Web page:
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Looking for $50-$100 IEMs suitable for walking

post #1 of 13
Thread Starter 

Hi all,


  So I've been lurking here while I learn more in my quest to replace my old iPod earbuds. I recently got a pair of Woodees Vintage earbuds, and while I was really impressed by the sound and the look of these, I ended up returning them after a week for a couple of reasons:


1. Microphonics. I didn't know what this was until I tried walking with the IEMs in. The cable noise was a big surprise to me, but it seems that's pretty standard with IEMs. Using the clip and wearing over the ears decreased this a lot when I'm sitting or standing (on my commute, where I use these). However, I walk about a half-mile and the reverb from my footsteps is too much. I have to turn the music up too loud to overcome this, and one of the points of IEMs for me was to not have to turn up the volume to overcome the noise.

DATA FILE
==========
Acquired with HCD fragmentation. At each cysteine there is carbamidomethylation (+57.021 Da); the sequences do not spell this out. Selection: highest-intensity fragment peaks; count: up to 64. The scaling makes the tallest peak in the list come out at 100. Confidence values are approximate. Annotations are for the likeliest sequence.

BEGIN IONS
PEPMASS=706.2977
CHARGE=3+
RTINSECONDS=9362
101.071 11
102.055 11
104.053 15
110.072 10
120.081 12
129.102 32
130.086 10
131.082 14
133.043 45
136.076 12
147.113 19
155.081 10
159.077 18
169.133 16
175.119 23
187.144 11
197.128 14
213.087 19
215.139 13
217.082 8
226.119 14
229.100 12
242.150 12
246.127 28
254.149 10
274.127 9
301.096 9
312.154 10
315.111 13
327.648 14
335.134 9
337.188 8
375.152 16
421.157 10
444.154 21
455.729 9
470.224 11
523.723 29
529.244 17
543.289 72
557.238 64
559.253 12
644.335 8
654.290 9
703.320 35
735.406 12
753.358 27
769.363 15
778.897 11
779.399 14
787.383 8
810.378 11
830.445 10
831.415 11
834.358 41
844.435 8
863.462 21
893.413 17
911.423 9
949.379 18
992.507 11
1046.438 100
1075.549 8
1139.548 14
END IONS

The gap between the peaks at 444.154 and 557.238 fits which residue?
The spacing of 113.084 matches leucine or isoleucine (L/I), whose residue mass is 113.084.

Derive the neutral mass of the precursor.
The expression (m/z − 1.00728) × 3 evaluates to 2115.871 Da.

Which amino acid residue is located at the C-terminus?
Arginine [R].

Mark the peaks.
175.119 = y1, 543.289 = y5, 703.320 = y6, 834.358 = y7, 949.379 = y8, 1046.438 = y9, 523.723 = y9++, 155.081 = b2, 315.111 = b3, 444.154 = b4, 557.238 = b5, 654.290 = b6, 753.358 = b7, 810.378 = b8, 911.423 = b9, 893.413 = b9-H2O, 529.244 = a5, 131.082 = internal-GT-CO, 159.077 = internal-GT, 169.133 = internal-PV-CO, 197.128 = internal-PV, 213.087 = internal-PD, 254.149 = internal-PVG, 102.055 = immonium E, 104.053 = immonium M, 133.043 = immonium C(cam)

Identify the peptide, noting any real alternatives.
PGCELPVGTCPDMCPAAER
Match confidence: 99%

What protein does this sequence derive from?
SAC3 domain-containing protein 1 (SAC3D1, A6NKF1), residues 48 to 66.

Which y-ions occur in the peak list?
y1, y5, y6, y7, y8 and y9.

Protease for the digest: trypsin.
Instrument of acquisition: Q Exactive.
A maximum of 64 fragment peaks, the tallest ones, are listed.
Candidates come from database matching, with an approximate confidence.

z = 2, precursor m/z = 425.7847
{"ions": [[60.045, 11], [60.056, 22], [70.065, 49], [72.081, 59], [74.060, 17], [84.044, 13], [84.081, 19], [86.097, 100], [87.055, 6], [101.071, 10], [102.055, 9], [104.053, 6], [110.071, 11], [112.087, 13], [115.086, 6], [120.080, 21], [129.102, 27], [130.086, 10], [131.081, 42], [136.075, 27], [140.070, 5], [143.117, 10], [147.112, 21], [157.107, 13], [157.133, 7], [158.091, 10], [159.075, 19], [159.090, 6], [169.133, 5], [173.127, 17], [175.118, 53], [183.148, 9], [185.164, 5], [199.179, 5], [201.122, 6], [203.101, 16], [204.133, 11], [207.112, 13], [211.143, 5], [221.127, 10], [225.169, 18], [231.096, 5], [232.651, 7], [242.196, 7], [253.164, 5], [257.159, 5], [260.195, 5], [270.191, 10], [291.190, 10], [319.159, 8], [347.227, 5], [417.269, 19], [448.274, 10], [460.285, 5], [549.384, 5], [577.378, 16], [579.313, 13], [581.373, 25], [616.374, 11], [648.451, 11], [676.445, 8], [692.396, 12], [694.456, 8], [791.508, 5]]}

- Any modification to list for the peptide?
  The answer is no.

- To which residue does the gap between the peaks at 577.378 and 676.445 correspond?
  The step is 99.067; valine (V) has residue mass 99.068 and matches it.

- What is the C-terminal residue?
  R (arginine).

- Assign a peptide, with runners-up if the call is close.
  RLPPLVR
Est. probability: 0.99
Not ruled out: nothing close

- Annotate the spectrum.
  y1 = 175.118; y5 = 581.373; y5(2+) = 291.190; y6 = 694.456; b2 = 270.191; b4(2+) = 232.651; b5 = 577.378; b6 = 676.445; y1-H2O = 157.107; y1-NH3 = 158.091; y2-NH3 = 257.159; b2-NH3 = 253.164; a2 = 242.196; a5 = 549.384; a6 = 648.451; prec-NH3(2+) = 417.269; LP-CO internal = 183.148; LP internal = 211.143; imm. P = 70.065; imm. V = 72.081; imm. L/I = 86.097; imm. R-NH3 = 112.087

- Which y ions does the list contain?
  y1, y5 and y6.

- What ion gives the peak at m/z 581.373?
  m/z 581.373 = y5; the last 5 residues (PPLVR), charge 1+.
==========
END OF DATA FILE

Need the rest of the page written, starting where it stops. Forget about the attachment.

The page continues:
2. Headaches. I don't know if this is a problem for all IEMs or just for people sensitive to it, but after just 2 days of using these, I started getting headaches and earaches. I had no ringing in my ears, so I don't think it's a volume issue. (I don't listen loud anymore.) Instead it feels like the cartilage in the earlobe is irritated. The headaches move in a kind of stripe behind my ears, at the base of my skull, and they don't go away quickly.


I've seen the Basic Guide To In Ear Canalphones, and Joker's awesome Multi-IEM Review, and they've been quite helpful, but I'd like to hear some specifics about "footfall microphonics" and headaches. Am I just oversensitive to these things and should I just stick with external earbuds?


Thanks for any help.

Edited by LuckyFrank - 3/26/11 at 4:48pm
post #2 of 13

I get that kind of headache even when listening to regular headphones. I haven't figured out why, although I think it correlates inversely with sleep.


Is the problem unique to IEMs for you?

post #3 of 13
Thread Starter